Part of “Secret of the Black Pearl” takes place in the ruins of Manhattan, which Thundarr calls “Manhatt.” The city is shown to be long abandoned, decaying, and overgrown with plants and wildlife, much the way Tyler Durden imagines it will be in Fight Club. At one point Gemini, a wizard with a double-faced head like the Roman god Janus, animates the Statue of Liberty, and Thundarr, Ariel, and Ookla face the giant golem in battle. Lady Liberty, a gift to the young United States from French Freemasons, symbolizing equality and other Enlightenment values, here becomes a fierce monster, shooting fire from its torch and destroying the ruins of Manhatt even more. But Thundarr and his companions are of course triumphant, because in this world there is no equality, and freedom is just another word for strength.
One of the most remarkable things about Thundarr, aside from its hyper-masculinity which would be totally unacceptable now, is that it is completely pagan. Thundarr’s two favorite expressions are “Demon Dogs!” and “Lords of Light!” The comfortable lullaby of what William Burroughs called “The One-God Universe” has been replaced by a world of magic and chaos; of monsters, magicians, and scientists; of isolated areas of advanced technology and vast stretches of post-industrial scarcity, just as Guillaume Faye envisions. The god of this world does not hang on a cross, but wields a sword – a sun sword.
Magic plays an important role in the world of Thundarr, but there is no morality attached to it. Ariel has magical powers, and so do evil wizards like Gemini and Mindok (a fascinating character who begins as a scientist but then becomes a disembodied and immortal brain, which then learns sorcery in addition to science.) That Ariel is “good” is no guarantee that she is stronger. Quite the contrary, Ariel often finds herself insufficiently strong to handle things by herself, and it is only the cunning and brute strength of Thundarr that saves her from death or capture.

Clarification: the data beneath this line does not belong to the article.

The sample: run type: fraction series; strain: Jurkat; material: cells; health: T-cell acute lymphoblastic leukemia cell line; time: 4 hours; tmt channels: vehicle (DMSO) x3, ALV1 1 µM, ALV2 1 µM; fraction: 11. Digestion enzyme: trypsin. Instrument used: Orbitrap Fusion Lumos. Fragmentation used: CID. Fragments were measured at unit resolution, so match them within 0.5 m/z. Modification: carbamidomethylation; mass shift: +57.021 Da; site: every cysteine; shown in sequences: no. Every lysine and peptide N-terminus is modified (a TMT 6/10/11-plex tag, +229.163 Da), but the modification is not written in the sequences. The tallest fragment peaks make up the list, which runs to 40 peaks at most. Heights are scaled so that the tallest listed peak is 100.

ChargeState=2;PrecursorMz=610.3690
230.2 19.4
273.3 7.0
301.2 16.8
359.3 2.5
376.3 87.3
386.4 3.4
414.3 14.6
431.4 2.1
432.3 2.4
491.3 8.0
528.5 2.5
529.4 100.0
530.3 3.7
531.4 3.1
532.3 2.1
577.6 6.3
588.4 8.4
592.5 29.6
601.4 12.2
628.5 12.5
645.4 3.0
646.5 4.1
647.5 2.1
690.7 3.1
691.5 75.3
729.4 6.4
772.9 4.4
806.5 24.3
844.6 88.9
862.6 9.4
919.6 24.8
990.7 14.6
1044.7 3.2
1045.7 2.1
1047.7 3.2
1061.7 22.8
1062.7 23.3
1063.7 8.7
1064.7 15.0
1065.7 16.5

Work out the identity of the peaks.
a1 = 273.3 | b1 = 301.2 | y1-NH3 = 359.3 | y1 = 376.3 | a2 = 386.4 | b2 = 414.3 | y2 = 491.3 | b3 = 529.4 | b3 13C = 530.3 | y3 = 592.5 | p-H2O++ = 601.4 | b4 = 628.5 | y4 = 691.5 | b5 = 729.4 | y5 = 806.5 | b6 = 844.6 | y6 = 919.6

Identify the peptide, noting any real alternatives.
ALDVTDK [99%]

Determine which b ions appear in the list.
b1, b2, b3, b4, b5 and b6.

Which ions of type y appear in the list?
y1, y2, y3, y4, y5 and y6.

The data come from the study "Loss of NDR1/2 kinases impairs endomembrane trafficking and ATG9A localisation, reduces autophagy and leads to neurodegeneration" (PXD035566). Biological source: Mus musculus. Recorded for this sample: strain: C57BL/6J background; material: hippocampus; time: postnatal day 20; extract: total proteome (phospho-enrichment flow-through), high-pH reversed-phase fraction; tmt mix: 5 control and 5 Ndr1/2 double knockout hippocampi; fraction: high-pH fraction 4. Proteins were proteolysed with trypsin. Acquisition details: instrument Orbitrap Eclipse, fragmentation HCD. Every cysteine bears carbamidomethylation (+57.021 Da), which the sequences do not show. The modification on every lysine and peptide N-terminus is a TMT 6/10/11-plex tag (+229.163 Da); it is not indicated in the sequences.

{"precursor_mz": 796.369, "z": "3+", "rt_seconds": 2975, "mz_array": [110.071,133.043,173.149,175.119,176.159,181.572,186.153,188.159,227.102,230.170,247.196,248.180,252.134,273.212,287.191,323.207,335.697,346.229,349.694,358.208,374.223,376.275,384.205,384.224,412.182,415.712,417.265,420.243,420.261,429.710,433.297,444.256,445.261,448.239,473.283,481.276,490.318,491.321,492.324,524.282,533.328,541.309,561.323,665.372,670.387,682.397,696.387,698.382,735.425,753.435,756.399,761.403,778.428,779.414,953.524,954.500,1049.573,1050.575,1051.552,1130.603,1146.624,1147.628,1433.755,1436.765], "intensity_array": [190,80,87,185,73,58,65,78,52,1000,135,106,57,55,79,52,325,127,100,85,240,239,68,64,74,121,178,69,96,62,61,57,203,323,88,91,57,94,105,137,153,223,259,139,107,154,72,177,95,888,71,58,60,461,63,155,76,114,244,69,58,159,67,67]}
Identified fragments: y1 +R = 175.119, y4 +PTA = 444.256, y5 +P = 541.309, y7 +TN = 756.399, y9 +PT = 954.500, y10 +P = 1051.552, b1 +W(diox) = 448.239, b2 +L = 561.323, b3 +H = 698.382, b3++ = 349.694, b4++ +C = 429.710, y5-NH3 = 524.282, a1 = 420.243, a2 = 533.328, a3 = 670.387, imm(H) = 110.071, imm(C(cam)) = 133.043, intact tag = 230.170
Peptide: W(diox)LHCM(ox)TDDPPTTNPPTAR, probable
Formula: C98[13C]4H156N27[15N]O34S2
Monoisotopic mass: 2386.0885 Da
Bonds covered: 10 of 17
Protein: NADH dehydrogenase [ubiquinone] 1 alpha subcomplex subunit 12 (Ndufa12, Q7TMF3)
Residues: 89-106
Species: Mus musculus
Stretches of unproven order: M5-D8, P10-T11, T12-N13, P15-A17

Ariel is the feminine counterpart to the hyper-masculine Thundarr, and likewise the kind of character that is not allowed to appear anymore. Modern female characters are almost always portrayed as being smarter than the men around them, whom they tolerate half out of amusement and half of necessity, and in the end the women are shown to have been right all along. Those silly men.
But Thundarr will have none of this. Ariel does indeed convey this modern attitude, but only to be consistently outdone by Thundarr and shown to be dependent upon his strength and masculine power. This relationship was laid bare in the second episode, “Harvest of Doom,” in which Thundarr grabs Ariel by the waist and slings her over his shoulder so as to carry her away from the monsters who are attacking them. Ariel says, in mock disgust, “Must you sling me around like a gunny sack?” Thundarr responds, “No, I could have left you down there.”
One can see Thundarr the Barbarian as a relic of the past, both the ancient past of the Iliad and Beowulf, and the not-so-ancient past of 1980, before political correctness became totally hegemonic in pop culture and art. But, if Guillaume Faye is right, and the earth is headed towards a “convergence of catastrophes,” then we might also see Thundarr as a guide to the post-apocalyptic future that awaits us, the archaic future.